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Exclusive: new Council of Deans of Health chair talks to Nursing Standard

This is the most turbulent time in education I can remember, says new Council of Deans of Health chair Brian Webster-Henderson.

This is the most turbulent time in education I can remember, says new Council of Deans of Health chair Brian Webster-Henderson


The universities' voice needs to be heard, says Professor Brian Webster-Henderson

With Brexit, new roles and routes into nursing, changes to the student bursary in England, and draft standards for nursing education, there is a lot happening that will affect nursing schools.

Brian Webster-Henderson, the new chair of the Council of Deans of Health (CODH) and Edinburgh Napier Univerisity’s dean of learning and teaching, says: ‘I don’t think I have known such a time. There is plenty of change going on and the agenda and landscape we are facing in policy and financial terms are really changing more than ever before.’

Professor Webster-Henderson was previously vice-chair of the CODH, which represents the UK university faculties that are engaged in education and research for nurses, midwives and allied health professionals, and convener of CODH Scotland. He takes over from Professor Dame Jessica Corner.

Diverse career

Professor Webster-Henderson became a mental health nurse after seeing the care his brother received. He had initially planned to become a social worker, but left school after his mother died, without the necessary qualifications. He worked for a number of years with patients who had alcohol and drug addictions, before converting to adult nursing, and working in emergency medicine and gastroenterology. He then moved into academia, where he has spent half of his 36-year nursing career. Since the move to academia, he has focused on teaching and curriculum development and design, ensuring that a student-centred and student-focused perspective is maintained.

After beginning his career in Scotland, he worked in Hampshire for more than 20 years, and while there took his first degree – in politics. He then took a master's course in advanced healthcare practice and a master's in education, followed by a doctorate. He reflects that the politics degree, during which he focused on the NHS, was probably the most useful of his degrees.

‘I have done all my degrees part-time while I was working full-time,’ he says. ‘I have never been to university as a full-time student. It was a long haul.’

Professor Webster-Henderson headed back to Scotland in 2009 to work at Robert Gordon University in Aberdeen, before moving to his current post in Edinburgh in 2013.

A body for the whole UK

He says the CODH has to address issues differently in the four UK countries, because the four health and education sectors are increasingly divergent. ‘I am committed to making sure we are a four-nation organisation,’ he says.

Like most sectors, universities are worried about the potential effect of Brexit on EU staff, loss of EU research funding and reduced mobility of students. ‘We are concerned about Brexit and we are not really sure what it means,’ he says. ‘We will be watching closely. In universities, many of our staff come from Europe and this can be quite a high percentage. It could have a negative impact on our research and ability to deliver programmes.’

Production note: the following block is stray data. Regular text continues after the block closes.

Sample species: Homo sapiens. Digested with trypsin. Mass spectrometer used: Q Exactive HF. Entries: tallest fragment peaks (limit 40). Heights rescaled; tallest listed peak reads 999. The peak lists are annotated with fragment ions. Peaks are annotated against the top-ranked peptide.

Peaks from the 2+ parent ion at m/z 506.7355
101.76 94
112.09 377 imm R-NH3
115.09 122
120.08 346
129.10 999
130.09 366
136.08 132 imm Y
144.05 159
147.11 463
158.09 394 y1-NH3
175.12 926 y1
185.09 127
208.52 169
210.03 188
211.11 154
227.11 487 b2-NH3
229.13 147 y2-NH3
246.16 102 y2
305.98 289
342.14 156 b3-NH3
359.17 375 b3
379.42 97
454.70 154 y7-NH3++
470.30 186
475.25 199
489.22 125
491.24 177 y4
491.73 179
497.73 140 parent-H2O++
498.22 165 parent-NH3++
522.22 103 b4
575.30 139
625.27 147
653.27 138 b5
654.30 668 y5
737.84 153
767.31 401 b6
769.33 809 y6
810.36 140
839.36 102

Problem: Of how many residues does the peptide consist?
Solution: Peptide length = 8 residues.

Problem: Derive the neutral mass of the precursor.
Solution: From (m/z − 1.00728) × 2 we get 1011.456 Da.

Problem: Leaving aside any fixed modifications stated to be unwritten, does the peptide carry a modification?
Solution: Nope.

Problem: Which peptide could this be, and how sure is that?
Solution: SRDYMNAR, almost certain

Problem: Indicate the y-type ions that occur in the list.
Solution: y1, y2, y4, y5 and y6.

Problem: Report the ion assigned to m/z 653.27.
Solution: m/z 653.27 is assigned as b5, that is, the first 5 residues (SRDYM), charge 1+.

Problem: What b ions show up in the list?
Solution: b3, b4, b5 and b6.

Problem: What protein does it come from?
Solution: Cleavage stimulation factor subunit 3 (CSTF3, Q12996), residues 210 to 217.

The CODH will increasingly focus on working internationally to secure strong higher education and research cooperation worldwide post-Brexit.

Welcome changes

The NMC is currently consulting on draft standards for pre-registration nursing education that all universities will have to use for their curricula. There is a focus on boosting mental health skills across all branches of practice, and physical knowledge in mental health nursing.

‘We welcome these new standards and they will help us as a profession start to change the shape and scope of nursing practice in the UK,’ the professor says.

While the NHS busary has been scrapped for nursing courses in England, it is still in place in the rest of the UK. Professor Webster-Henderson says it is too soon to see the effects of the loss of the bursary on nursing courses in England, despite concerns that the number of applicants has dropped sharply. While the numbers applying for the first intake without the bursary this September appear to be down, he points out more intakes need to take place before a definitive picture emerges.

The RCN campaigned strongly against the bursary's abolition, and was backed by the CODH. The organisation would not necessarily take the same approach, were the bursary threatened in the rest of the UK, because it would depend on the funding situation locally, Professor Webster-Henderson says.

Nursing associates

When it comes to the new nursing associate role in England, Prof Webster-Henderson says the CODH welcomes diversity in the routes into the profession. He adds: ‘But that shouldn’t be at the expense of the graduate nurse and it shouldn’t be at the expense of universities trying to increase workforce numbers.’

He is keen that the CODH be heard when it comes to regulation and the future of the UK nursing workforce. The regulation of the nursing associate role could be problematic, he says, because it is not known what will happen to nursing associates who move to Scotland, Wales or Northern Ireland, where the role is not recognised.

The CODH needs to ensure its voice is heard to influence change for universities, he says.  

‘In times of uncertainty, we can take that in two ways,’ he says. ‘Become overwhelmed and feel burdened, or rise to opportunities and influence the agenda and the way we want things to go. It is time for us as a council to get our voice heard even more strongly than it has been.’

Erin Dean is a freelance health journalist

 

 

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